Thursday, January 13, 2011

Much More Than a Mere Role Model

Parents, grandparents, and other adults play a crucial role in helping children establish healthy behaviors for a lifetime. However, being a positive role model is just one of many important jobs that adults have in insuring a healthy future for our children. Here are tips and examples of positive ways to influence the behavior of the young people that you love.

Be the best role model you can be.

According to the American Psychological Association, kids are instinctively primed – from birth – to imitate their parents and adult caregivers. They are very sensitive to the messages that you send to them by your own health behaviors – what you eat and how active you are.

When you are active with children, it is really a two-for-one benefit. Your own body gets the incredible health benefits of physical activity – PLUS the kids imitate your habits. A family that plays actively together is a family that stays healthy together. And, there are so many ways to have fun – any month of the year.

Be a responsible gatekeeper.

Until the upper elementary grades, children rarely have to purchasing power or outside access to nutrient-poor food and beverages. During this time, parents and other adults can maximize access to healthful, wholesome, nutrient-rich foods (fruits, vegetables, lean proteins, whole grains, and low-fat dairy).

Limiting the amount of sugar-sweetened beverages you have in the house is another win-win for family health: When the choices are low-fat/fat-free milk, 100% fruit and vegetable juices, and refreshing water, that is what you and young people will drink. Fortunately, these are exactly the drinks for optimal health and hydration.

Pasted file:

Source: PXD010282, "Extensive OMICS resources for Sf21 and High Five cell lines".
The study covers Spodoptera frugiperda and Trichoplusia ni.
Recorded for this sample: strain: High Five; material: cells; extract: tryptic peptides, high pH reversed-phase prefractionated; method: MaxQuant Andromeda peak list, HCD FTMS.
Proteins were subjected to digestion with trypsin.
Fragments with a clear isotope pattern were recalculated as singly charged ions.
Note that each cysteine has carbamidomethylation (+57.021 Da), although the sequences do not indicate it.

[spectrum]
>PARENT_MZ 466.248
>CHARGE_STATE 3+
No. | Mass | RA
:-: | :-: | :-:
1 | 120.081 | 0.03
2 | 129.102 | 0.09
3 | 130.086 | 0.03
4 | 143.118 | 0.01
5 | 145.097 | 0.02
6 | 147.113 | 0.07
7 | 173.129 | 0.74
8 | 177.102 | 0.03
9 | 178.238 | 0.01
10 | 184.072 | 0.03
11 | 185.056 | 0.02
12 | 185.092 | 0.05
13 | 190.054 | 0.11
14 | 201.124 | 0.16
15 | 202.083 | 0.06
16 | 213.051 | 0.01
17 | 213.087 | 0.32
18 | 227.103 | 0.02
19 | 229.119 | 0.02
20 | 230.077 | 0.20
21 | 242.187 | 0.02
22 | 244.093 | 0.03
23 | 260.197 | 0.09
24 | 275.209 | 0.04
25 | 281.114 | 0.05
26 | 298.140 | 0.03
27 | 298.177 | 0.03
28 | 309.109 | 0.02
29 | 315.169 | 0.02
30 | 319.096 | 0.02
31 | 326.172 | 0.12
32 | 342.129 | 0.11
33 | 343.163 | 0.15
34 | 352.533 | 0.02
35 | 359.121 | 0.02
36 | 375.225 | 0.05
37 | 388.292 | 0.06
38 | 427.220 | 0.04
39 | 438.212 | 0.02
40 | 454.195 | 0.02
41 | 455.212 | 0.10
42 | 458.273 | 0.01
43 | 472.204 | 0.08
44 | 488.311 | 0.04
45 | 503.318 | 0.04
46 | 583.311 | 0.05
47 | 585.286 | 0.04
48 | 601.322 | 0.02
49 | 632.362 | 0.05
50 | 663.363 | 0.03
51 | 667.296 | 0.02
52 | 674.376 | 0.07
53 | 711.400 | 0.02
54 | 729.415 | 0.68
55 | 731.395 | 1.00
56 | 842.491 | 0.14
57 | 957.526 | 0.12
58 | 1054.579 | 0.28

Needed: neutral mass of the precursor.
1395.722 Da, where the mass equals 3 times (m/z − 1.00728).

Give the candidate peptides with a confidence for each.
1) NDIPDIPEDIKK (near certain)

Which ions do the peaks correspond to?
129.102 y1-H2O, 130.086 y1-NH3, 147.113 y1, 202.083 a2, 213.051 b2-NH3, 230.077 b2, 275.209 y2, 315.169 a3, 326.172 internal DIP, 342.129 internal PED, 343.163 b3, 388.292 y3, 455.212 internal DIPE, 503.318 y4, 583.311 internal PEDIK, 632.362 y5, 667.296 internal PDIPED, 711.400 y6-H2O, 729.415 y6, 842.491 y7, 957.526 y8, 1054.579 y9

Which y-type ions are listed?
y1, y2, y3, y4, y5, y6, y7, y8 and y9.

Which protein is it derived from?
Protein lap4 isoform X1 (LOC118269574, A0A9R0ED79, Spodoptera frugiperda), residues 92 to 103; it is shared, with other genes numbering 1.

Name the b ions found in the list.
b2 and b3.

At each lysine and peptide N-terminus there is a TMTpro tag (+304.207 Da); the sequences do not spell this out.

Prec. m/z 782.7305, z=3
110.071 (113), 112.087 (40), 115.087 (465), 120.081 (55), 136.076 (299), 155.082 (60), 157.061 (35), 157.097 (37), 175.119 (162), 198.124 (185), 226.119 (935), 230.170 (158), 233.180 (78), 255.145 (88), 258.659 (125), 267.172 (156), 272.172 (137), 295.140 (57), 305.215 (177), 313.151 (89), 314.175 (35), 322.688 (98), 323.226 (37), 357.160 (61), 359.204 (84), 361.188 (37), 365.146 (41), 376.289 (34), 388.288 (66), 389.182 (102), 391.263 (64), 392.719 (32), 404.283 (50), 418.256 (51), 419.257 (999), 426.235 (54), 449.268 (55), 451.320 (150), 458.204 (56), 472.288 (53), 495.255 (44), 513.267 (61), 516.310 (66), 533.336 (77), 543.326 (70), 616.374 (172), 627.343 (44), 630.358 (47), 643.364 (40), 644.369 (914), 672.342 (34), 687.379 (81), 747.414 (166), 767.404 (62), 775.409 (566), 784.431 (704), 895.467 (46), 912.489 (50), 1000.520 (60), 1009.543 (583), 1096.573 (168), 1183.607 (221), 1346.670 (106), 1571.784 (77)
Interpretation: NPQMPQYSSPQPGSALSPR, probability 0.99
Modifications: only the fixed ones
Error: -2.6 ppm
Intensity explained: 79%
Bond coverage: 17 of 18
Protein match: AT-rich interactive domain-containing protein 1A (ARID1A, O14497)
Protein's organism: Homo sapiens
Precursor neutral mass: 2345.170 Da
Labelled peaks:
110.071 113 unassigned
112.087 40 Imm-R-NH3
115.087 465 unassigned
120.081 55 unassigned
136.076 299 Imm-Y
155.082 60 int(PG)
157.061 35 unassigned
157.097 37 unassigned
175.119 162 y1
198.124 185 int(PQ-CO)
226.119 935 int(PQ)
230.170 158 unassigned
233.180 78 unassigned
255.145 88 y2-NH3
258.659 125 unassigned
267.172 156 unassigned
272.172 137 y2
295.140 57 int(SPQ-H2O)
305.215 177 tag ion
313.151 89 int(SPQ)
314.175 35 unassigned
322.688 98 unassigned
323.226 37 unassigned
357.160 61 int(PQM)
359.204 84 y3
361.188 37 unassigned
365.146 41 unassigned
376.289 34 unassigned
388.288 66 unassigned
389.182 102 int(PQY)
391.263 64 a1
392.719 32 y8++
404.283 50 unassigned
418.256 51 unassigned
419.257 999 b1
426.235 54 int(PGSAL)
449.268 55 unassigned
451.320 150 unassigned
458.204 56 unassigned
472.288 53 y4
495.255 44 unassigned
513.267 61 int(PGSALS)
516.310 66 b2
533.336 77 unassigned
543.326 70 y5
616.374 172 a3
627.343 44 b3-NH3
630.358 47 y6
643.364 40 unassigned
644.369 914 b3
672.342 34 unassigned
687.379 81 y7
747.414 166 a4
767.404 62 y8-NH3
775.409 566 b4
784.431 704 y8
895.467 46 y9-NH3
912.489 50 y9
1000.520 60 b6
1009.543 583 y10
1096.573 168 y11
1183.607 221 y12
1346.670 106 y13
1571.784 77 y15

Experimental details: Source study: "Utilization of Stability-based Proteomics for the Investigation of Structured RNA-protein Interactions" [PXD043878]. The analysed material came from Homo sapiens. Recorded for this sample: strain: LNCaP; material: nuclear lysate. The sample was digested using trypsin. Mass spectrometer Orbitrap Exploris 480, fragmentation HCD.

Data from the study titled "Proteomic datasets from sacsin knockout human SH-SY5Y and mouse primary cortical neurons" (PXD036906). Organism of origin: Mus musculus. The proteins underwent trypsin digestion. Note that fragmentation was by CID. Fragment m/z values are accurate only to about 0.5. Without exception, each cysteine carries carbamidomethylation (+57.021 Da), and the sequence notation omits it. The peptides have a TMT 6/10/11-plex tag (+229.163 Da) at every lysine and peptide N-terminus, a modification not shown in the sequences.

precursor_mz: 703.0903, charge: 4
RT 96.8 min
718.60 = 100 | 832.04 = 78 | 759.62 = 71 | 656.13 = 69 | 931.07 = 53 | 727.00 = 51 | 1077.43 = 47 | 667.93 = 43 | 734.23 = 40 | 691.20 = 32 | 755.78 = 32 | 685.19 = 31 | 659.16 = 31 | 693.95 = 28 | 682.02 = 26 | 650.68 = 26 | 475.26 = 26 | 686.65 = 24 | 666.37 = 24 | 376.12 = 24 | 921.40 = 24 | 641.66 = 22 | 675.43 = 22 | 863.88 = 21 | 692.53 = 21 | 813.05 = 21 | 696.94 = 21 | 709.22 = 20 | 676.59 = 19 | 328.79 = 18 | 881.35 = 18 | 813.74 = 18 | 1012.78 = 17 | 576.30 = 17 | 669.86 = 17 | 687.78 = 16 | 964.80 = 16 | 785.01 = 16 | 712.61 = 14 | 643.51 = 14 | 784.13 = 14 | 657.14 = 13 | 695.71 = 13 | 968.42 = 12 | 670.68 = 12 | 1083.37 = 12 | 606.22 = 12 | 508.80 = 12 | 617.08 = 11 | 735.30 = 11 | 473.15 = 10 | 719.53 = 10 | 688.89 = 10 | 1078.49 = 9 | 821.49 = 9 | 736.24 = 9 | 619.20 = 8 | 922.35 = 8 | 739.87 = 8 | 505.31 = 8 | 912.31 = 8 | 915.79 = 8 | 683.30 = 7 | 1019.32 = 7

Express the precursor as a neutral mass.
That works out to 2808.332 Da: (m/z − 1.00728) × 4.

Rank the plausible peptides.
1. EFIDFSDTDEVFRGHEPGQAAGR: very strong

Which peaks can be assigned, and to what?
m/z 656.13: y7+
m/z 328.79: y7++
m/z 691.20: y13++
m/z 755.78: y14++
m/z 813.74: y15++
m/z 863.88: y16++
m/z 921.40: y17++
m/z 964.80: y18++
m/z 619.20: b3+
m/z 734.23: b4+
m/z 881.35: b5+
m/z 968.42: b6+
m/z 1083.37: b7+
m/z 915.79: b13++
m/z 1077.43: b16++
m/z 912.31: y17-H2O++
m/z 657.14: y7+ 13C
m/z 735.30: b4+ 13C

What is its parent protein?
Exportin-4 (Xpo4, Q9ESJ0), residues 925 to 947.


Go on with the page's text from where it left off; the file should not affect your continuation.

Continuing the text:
Be an influential taste-setter.

Adults significantly influence the likes and dislikes that children attach to certain foods. These influences can last a lifetime. Think of babies who grow up eating sushi or whale blubber or other unappealing (to us) foods because they learn to enjoy them from their parents, grandparents, and the other adults around them.

Mealtimes are the ideal time for family members and adult friends to influence the tastes of children. For example, the best way to get kids to enjoy a variety of veggies is to watch older people eating and enjoying vegetables – without tricks, bribes, or threats. Children eat less and enjoy food less when adults try to force them to eat it.

Be an everyday educator.

Children love to learn about the world around them. Parents, grandparents, aunts, uncles, friends, and neighbors can teach kids about nutrition, fitness, and health – just by talking about the issues in normal everyday conversations. It’s as easy as talking about the foods that make you grow and the activities that make you strong.

For example, backyard gardens are a deliciously easy way to teach children about the pleasures of eating very local produce. Planting, watering, harvesting, and cooking vegetables and fruits with children is a wonderful way to teach them many lessons – including nutrition, health, and personal responsibility.

Be a passionate advocate.

Any adult can also support child and family-friendly communities. Most cities and towns are currently considering many issues that affect opportunities for kids to get the nutrition and activity they need. These include everything from community gardens to safe routes to school.

Schools are also important places to advocate for children’s nutrition and physical activity programming.

You can push school administrators to: start or increase school breakfast programs; incorporate physical activity or nutrition education in after-school programs; or start before school walking programs.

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